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First-ever Advance Market Commitment offers guaranteed price for vaccines in poor countries.
Drug companies are hailing a new market-based program that will help fund pneumonia vaccines in the developing world--where countries typically get access to new products about two decades later than wealthier nations.
The first Advance Market Commitment (AMC) totals $1.5 billion, and offers a guaranteed price to manufacturers that supply the vaccine in poor countries. In this way, AMC creates financial incentives for firms to compete to market--and create demand for--their products in the developing world.
Italy, the United Kingdom, Canada, Norway, and Russia, together with the Bill and Melinda Gates Foundation, are funding the pneumonia AMC. Experts from the World Bank and GAVI Alliance will now face the gnarly task of determining whether or not to grant eligibility to the single vaccine on the market, Wyeth's blockbuster Prevnar. Arguing against inclusion is the fact that Prevnar does not cover the strains most prevalent in poor countries. On the plus side, it's better than nothing--its immune-boosting effects confer at least partial protection--and would get the program up and running.
Jim Connolly, executive vice president and general manager of Wyeth's vaccines business, said that the AMC's administrators are debating whether to fund Prevnar immediately or wait for future generations of the vaccine. "We think the impact this vaccine can have is dramatic," he said. "But at this point we're not sure what the criteria are."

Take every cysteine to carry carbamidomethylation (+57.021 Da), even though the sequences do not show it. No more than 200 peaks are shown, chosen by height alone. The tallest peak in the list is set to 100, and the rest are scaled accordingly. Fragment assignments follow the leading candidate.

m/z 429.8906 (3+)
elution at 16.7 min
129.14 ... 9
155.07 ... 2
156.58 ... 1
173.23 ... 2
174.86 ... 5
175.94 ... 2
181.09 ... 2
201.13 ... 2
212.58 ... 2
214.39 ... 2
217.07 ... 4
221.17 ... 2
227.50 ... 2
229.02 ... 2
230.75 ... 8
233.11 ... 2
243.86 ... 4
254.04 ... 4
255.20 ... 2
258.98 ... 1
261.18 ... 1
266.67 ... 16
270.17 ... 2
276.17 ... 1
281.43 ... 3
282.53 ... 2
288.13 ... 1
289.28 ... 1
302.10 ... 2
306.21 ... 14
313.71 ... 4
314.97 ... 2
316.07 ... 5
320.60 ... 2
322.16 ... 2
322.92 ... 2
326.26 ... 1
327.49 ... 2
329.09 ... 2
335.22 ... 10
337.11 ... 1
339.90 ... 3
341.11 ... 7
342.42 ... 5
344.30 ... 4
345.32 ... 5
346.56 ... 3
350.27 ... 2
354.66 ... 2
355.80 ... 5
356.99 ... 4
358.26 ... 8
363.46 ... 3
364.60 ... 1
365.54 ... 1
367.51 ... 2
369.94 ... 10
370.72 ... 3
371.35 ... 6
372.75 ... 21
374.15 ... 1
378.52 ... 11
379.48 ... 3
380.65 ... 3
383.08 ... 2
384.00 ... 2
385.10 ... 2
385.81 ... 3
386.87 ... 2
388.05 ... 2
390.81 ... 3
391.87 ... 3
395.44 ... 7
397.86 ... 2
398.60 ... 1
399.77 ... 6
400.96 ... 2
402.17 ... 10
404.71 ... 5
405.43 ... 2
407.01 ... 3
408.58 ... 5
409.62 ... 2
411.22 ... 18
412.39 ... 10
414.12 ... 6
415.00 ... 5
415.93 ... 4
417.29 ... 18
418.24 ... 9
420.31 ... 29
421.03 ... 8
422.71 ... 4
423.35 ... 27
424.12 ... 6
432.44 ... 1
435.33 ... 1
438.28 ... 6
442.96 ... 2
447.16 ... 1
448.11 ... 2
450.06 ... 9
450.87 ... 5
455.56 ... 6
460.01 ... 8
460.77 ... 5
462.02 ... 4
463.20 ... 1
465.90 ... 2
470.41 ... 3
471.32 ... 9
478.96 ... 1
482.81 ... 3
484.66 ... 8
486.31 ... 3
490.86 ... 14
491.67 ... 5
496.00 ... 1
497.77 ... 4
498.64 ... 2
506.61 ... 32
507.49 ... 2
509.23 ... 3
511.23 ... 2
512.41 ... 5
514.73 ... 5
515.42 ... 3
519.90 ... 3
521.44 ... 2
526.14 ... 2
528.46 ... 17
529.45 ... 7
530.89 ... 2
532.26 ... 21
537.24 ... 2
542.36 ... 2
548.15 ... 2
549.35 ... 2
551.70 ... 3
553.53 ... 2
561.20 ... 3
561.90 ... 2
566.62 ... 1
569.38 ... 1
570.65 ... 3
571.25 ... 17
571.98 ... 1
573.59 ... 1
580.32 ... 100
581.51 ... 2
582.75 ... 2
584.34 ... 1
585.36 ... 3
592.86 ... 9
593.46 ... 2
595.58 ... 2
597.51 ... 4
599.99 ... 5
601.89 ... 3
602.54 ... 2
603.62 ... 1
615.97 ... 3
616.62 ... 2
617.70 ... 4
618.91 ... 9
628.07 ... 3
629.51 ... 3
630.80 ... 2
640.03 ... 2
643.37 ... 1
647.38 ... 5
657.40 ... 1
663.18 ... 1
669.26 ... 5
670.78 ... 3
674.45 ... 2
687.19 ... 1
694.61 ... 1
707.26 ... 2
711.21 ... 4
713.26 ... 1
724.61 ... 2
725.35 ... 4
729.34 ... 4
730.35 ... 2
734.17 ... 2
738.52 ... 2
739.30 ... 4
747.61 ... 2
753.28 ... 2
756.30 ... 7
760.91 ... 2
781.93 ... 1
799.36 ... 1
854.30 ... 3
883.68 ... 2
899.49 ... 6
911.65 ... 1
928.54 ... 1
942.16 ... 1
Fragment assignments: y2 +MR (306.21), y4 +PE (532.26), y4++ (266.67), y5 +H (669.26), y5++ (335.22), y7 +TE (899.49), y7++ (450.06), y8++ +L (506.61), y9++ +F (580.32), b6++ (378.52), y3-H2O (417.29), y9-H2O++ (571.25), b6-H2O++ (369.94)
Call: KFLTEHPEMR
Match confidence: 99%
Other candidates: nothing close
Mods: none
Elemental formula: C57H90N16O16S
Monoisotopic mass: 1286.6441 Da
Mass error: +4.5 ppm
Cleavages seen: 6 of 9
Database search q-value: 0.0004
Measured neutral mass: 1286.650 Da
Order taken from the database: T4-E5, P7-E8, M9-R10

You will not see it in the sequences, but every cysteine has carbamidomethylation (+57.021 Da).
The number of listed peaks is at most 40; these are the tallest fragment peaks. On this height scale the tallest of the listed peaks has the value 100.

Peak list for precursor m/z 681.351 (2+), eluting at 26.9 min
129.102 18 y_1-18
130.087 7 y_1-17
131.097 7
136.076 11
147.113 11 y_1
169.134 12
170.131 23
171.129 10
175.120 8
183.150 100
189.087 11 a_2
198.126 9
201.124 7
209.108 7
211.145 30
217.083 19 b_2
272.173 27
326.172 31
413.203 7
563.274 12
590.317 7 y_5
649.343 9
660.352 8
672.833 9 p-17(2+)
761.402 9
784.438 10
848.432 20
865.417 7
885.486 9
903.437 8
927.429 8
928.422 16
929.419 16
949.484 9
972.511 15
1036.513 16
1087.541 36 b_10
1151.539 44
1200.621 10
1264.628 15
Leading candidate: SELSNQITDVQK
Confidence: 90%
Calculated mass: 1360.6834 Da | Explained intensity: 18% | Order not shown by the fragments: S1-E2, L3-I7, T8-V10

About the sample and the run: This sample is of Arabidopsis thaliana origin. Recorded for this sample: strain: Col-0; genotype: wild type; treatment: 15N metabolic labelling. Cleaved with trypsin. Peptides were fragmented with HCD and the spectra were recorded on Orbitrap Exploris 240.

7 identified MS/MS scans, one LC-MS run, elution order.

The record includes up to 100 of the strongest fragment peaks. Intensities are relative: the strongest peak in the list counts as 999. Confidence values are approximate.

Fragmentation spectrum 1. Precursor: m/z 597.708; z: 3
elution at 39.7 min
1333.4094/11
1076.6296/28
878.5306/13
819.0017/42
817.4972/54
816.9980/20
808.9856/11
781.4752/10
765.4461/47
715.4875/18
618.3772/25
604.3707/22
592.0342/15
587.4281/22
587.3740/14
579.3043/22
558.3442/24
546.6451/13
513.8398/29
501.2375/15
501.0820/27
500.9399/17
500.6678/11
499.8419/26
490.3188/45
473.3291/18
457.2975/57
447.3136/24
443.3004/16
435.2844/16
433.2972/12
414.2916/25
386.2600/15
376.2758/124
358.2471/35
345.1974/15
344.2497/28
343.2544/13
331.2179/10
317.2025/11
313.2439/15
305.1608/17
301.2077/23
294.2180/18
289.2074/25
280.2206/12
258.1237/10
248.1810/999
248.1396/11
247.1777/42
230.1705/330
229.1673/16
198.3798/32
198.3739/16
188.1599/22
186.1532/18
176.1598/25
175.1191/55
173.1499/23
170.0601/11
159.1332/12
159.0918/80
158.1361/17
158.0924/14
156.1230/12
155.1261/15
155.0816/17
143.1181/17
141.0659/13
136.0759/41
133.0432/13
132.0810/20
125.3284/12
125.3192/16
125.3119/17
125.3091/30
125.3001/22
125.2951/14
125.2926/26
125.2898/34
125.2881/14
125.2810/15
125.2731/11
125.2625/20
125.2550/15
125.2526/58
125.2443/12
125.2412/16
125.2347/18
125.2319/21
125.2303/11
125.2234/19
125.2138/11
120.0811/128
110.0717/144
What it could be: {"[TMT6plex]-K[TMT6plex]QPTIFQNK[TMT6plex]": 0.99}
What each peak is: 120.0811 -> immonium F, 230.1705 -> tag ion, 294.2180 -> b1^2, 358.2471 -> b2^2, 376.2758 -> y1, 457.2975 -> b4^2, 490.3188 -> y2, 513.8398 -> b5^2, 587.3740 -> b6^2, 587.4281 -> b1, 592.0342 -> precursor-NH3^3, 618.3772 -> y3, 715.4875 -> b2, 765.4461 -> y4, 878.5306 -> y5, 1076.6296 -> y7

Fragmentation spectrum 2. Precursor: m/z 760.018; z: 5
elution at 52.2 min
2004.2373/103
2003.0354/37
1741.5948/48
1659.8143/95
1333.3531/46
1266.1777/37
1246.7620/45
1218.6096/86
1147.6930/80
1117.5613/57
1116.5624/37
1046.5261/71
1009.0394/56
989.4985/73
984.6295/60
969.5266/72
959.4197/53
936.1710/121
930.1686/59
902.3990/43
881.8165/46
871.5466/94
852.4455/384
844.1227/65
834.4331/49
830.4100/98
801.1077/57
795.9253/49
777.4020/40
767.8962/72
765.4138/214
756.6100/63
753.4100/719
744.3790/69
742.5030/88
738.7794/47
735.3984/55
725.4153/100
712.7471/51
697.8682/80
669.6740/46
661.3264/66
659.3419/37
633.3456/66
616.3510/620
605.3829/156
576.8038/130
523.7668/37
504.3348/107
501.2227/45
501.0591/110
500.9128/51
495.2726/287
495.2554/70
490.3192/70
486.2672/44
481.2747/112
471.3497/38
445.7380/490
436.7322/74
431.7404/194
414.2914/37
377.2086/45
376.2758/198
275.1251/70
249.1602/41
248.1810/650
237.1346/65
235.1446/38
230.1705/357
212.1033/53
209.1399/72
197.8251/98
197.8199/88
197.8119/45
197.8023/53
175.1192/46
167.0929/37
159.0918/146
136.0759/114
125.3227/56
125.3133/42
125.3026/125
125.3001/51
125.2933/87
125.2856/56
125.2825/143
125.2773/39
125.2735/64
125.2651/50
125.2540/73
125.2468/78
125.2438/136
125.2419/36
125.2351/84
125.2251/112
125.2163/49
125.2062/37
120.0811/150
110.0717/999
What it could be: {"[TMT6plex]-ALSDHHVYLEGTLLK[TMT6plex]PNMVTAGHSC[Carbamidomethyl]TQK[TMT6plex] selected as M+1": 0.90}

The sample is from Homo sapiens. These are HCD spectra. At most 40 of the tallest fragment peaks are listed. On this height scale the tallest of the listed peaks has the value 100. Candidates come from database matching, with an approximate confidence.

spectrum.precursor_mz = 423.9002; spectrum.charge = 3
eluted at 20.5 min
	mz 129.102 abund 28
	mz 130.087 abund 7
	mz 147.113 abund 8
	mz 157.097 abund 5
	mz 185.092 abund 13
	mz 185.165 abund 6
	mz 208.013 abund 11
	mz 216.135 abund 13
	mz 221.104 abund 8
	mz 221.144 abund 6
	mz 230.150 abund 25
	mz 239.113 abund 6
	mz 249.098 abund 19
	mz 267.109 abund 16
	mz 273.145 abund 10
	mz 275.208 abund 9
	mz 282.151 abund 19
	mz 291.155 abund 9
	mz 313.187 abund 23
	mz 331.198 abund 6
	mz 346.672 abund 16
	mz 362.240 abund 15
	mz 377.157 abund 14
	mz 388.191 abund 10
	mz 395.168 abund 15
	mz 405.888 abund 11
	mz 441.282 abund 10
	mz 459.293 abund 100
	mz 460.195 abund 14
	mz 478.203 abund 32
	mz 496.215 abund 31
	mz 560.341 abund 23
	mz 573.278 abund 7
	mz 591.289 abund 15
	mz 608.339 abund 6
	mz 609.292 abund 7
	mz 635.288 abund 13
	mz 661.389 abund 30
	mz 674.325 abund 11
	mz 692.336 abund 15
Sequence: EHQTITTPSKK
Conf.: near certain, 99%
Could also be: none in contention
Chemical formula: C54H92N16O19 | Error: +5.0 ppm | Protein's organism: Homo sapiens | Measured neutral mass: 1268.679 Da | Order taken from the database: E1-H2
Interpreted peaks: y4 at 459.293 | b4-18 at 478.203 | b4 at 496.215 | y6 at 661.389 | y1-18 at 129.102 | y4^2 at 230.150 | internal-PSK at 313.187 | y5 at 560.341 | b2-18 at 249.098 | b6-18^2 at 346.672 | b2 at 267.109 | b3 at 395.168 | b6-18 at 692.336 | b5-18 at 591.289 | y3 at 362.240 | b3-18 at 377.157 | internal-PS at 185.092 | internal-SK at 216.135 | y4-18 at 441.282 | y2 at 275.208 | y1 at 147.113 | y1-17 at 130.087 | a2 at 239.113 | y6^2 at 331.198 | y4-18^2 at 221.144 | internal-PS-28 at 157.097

Both Wyeth and GlaxoSmithKline have late-stage second-generation vaccines aimed at delivering wider immune coverage. But the AMC commitment isn't likely to speed up the clinical programs. "What an AMC might do for us is make us rethink our manufacturing decisions," Connolly explained, adding that the current production of three to four million doses pales in comparison with the 250 million doses that would be needed if all children worldwide were vaccinated.
Yet while AMCs provide the funds to pay for vaccines on a larger scale, they don't guarantee uptake. "One of the issues that still remains is the demand--and the capacity to supply that demand," said Deborah Myers, director of external and government affairs at GSK Biologicals. "There needs to be awareness of the disease and how to prevent it."
To increase awareness, GSK has been leading sessions at NGO meetings in hard-hit capitals like Nairobi. It also plans to sponsor patient education efforts. But actually getting the vaccines into poorer, rural regions will require the seasoned efforts of humanitarian groups like UNICEF. "UNICEF has the ground logistics to distribute the vaccine," Myers said. "There are not many organizations that can do that."
Still, she noted, GSK--like other companies looking for solutions to increase drug access in the developing world--wants to make the program a success. "It's a novel, creative mechanism to address significant unmet need," Connolly said.